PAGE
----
Honouring their second home 

American Friends of Whistler foster community development through engagement and dynamic philanthropy

click to enlarge Mary Forseth at the Adele Campbell Gallery.
  • Mary Forseth at the Adele Campbell Gallery.

Like so many established Whistler residents, Mary Forseth came for the snow, but ultimately stayed for the community. And like so many wannabe residents before them, Mary and her husband faced a familiar challenge: what could they do for a living that would allow them to make a life in this mountain paradise?

When her husband, Doug Forseth, secured an exciting career opportunity with the then singular Whistler Mountain, the couple had already logged considerable time as part-time residents. By the time Whistler and Blackcomb merged under the Intrawest banner in 1997, Mary and Doug were committed: Whistler would be home to this American couple.

Mary, now co-owner of the Adele Campbell Gallery, recently recalled how she and her husband first came to Whistler.

“We were living in Washington, DC then. Doug came home and said he was being transferred to Vancouver,” she recalls.

It was 1985 and Whistler had yet to really gain a footing on the international ski scene. Despite being raised in northeastern Washington State, Mary was unaware of the resort and a little skeptical when her husband said, “I think there’s a ski resort north of Vancouver.”

Mary recalls that a drive north on a beautiful summer day left the two of them smitten.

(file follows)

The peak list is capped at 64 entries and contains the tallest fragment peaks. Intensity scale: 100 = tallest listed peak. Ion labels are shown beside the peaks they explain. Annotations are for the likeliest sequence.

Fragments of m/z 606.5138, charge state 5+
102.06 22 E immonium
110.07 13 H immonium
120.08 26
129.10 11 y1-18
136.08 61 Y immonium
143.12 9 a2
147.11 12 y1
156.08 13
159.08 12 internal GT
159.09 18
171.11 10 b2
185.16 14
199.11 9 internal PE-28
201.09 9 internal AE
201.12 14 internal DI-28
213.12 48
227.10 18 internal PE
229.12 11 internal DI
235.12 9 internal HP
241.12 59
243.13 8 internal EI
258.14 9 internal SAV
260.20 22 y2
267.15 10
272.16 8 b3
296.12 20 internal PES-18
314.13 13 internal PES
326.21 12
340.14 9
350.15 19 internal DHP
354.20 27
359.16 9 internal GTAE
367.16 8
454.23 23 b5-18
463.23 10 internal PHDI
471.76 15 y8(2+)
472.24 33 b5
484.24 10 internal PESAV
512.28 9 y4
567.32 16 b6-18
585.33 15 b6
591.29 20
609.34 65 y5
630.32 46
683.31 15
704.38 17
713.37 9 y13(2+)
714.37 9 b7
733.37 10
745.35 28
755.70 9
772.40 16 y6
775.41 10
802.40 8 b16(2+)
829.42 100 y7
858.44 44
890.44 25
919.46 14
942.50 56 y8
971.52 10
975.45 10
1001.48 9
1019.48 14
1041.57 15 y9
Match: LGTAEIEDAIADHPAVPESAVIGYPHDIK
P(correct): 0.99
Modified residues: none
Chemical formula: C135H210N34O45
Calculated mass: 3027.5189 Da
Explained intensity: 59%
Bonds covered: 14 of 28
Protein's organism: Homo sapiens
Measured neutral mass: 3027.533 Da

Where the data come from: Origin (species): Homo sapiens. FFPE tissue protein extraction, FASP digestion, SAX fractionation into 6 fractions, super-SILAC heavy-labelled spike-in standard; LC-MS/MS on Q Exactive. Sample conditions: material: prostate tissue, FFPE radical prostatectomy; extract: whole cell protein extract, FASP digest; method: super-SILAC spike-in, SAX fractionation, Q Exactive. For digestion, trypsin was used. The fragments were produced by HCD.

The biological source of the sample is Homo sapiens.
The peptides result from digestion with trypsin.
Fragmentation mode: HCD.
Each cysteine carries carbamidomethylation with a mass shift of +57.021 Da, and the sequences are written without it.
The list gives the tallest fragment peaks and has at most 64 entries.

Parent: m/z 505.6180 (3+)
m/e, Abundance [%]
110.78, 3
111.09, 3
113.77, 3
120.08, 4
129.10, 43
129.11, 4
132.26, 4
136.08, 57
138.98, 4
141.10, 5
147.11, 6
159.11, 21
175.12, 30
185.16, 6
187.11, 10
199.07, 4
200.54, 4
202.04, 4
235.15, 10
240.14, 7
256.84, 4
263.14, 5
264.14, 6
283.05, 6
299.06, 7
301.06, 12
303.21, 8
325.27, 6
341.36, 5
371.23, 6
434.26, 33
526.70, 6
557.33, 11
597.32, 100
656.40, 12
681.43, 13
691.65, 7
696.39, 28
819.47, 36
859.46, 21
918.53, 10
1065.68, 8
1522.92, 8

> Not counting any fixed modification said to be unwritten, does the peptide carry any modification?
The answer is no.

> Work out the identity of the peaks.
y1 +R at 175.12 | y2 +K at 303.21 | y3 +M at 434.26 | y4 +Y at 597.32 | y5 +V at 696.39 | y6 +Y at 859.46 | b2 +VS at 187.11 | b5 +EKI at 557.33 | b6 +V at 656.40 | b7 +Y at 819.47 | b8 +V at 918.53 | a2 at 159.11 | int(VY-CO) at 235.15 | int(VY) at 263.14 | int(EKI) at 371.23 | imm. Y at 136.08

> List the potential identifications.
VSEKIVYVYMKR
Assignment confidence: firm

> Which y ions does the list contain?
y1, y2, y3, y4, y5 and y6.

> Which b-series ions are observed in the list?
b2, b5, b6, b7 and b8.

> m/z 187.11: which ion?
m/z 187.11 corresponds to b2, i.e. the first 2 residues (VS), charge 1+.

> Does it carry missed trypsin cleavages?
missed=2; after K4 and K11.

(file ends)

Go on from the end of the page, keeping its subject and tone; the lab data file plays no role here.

“That winter we rented a condo with another family. We fell totally in love with the place and bought our first little condo here.”

But again, a transfer came, and this time the Forseths found themselves heading south to San Diego. And then in 1994, while still in Southern California, Doug got a job offer from Whistler Mountain. It came at the perfect time. The Forseths were ready for a change.

“We’re here. And we’re never leaving,” says Mary, the joy evident in her voice.

In the early days at Whistler, the former fitness instructor/Phys Ed teacher, who had worked at such high calibre institutions as Washington State University, was a snowshoe guide. While today her commitment to her business leaves little time for such leisure pursuits, she still manages to pull on her guiding toque once a year for a group that she’s passionate about: the American Friends of Whistler (AFOW).

Both Mary and her husband were born and raised in the U.S. (Doug now enjoys dual citizenship.) By fulfilling a social obligation to friends, they became peripherally involved in the initial development of American Friends of Whistler — an organization for which Mary now sits on the board.

She recalls not being particularly enthused about heading up to the Chateau Whistler’s Mallard Lounge several years ago to give yet another set of “friends of friends” the skinny on Whistler. Her trepidation soon gave way: The two couples got on like the proverbial house on fire. By the end of the weekend the visiting couple had purchased a home in Whistler and the seeds of one of the community’s most important philanthropic groups had been planted. Simon Levin had come to Whistler. Soon Levin would meet Jeff Harbers and the idea to develop an American charitable organization in the Whistler community started to gain momentum.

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